Veto of AB 47

AB 47 sought to cure a number of complaints regarding the Open Enrollment Act (Education Code sections 48350 et seq.), which became effective April 12, 2010. First, AB 47 would have excluded from the list of 1,000 “open enrollment” or “Romero Bill” schools those schoolsites with an Academic Performance Index (API) of 700 or above, as well as schools with prior year API growth of 50 points or more. These changes were aimed at relieving the frustration of school districts with very high performing schools that have been identified as “low performing schools” under the Open Enrollment Act. Second, AB 47 would have made charter schools eligible for inclusion on the open enrollment list of 1,000 schools. Current law excludes charter schools from the list, regardless of the schools’ API scores. AB 47 also would have excluded special education programs operated by county offices of education and state special schools. Finally, the bill would have expressly prohibited a school district of enrollment from rejecting the transfer of special education or English learner applicants selected through the district’s random lottery process.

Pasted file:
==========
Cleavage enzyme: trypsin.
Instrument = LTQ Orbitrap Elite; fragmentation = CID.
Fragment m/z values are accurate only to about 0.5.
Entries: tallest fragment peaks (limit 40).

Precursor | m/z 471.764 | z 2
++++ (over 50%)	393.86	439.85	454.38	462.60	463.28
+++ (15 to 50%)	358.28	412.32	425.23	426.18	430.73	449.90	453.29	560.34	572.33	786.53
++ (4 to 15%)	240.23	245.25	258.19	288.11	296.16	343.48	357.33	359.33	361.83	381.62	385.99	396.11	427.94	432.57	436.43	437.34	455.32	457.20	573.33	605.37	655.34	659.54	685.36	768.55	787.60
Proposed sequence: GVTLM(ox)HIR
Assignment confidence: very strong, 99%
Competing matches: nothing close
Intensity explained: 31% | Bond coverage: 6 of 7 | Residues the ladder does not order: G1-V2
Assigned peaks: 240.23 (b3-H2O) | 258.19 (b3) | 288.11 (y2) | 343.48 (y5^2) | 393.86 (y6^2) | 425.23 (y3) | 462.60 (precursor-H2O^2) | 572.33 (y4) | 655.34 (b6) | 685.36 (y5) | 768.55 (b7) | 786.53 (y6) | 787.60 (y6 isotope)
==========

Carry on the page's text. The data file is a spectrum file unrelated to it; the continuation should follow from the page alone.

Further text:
As a result of the Governor’s veto, none of the above proposed changes will go into effect. The Governor’s veto message stated the proposed changes “go too far and would undermine the intent of the original law.” The Governor highlighted the State Board of Education’s waiver process under which high performing schools may be exempted from inclusion on the Open Enrollment Act list of 1,000 schools, and encouraged use of this process as a means to exempt schools with strong records of student performance from the list. (Please see 2010 Lozano Smith Alert No. 14 for more on the waiver process.)